Eugene, Ore. -- During Thursday's Board of Trustees meeting at the University of Oregon, trustee Andrew Colas called for the renaming of Deady Hall, leading to a special meeting that will be held in the coming weeks.
Back in 2016 on the heels of the Black Student Task Force's 12 demands of the UO administration, the Board commissioned a historical report on Matthew Deady, who was a former President of the Board of Regents and a pro-slavery delegate to the Oregon Constitutional Convention.
In 2017, on the recommendation of University President Michael Schill, the trustees retained the name Deady Hall.
"He was quoted in our own document as saying, 'There are some millions of Africans owned as property in the United States. And whatever shallow brains or smattered much may say about property and man, they are just as much property as horses, cattle, and land,'" said Colas, citing the administration's 2016 report.
"I was, I guess resolved in the decision that we made and I'm mad at myself for that."
At the time of the original decision, the University did rename Dunn Hall which was named for a classics professor that was also a member of the Klu Klux Klan. Work also began on the school's Black Cultural Center around that time as well.
But things have changed since, with protests entering their second week across the country in the wake of George Floyd's death at the hands of a Minneapolis police officer and Breonna Taylor's death at the hands of the Louisville police. It was at this time that Colas decided to reopen the discussion and put it to a vote.
"Right now to be able to find that and read it, it's a liability to our university as a whole," Colas said of the findings in the initial report.
Some students across the University of Oregon are similarly in support of a motion to change the name of Deady Hall.
"We need to support our black students, our students of color," said graduate student Hannah Wellman. "That is one of the easiest ways we can do that and frankly I think the University needs to be doing a lot more than that."
Oregon student athlete Verone McKinley found out about the history of Deady Hall, and other buildings and symbols on campus just this week and has been active on social media with some of his teammates to get the names changed.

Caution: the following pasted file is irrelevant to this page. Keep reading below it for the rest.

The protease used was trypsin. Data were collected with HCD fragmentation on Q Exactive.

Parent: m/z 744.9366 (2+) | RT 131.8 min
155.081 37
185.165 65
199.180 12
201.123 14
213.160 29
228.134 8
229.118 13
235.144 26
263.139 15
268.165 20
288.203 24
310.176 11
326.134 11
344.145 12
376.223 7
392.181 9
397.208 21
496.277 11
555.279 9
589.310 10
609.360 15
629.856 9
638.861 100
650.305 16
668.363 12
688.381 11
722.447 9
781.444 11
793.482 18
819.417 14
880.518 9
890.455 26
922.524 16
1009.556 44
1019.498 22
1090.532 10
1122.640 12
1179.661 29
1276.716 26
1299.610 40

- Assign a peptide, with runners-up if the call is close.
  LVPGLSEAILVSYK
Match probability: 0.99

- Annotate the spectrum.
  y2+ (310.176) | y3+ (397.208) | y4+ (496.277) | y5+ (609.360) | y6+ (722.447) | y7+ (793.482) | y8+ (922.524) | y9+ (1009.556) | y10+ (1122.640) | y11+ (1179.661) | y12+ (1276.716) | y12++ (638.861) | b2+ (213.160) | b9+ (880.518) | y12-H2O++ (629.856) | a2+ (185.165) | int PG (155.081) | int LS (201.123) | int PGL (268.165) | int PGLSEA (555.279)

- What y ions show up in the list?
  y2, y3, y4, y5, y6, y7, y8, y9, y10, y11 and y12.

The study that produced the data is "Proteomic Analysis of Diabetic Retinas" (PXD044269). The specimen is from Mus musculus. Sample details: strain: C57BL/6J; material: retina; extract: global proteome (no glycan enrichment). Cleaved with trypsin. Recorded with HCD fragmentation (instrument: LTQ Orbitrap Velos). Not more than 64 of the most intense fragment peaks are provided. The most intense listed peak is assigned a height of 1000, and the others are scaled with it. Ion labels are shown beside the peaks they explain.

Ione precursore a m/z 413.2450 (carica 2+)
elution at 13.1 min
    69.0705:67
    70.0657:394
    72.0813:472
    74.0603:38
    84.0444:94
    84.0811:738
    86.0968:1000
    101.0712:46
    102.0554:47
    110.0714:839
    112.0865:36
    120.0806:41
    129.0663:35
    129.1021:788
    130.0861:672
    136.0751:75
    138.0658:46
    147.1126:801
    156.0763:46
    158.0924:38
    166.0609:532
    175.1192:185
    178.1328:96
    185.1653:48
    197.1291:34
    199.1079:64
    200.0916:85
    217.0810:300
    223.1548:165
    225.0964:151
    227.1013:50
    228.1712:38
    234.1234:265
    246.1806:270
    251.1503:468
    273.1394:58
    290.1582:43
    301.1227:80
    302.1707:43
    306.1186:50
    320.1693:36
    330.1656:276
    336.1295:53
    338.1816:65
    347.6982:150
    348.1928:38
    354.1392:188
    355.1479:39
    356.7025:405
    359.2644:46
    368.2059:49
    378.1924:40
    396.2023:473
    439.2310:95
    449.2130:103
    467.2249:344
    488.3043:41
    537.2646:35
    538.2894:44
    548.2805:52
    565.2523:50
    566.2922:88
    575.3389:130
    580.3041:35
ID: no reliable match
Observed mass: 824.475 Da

"If you look at Oregon's history, there's a lot of white supremacist stuff and things kind of neglecting diversity," McKinley explains. "So we feel that now with Oregon being such a diverse community and using that history to not want to repeat itself that we should change these names."
In 1844, the Oregon territory reiterated their ban on slavery but introduced the Black Exclusion Act, which called on black and biracial settlers to leave Oregon territory within three years. Other buildings and symbols at the University are also under scrutiny including Hawthorne Hall, located in the Walton dormitory complex, which was named for a former Confederate officer who had participated in the Battle of Gettysburg. A mural at Knight Library, which calls for the conservation of national resources and "racial heritage" if the country is to survive, was subject of a petition that garned over 1,800 signatures online.
McKinley believes that the buildings should remain, but should be renamed because of the progress that has been made in the times since those building dedications.
"Keep everything around because it's historical and you don't want history to repeat itself but I feel like we've come so far so renaming it shows the strides we've made to become what we are now but to still have that history."
As it pertains to Deady Hall, the special meeting in the coming weeks will address whether or not the name will stay but it is unclear if other dedications such as the Knight Library mural or Hawthorne Hall will be mentioned.
"I cannot accept a person that would see me and believe that I am as good as a horse, cattle and a piece of land," Colas said in an emphatic and passionate plea to Trustees on Thursday.
McKinley says that even though difficult discussions are happening across homes, workplaces and public spaces in the United States, they are welcome ones to continue the forward march of progress.
"Being a black man in America, I've alrady dealt with different situations and had talks with my dad and things like that. So now that everyone's awakened to it, it's good to see honestly."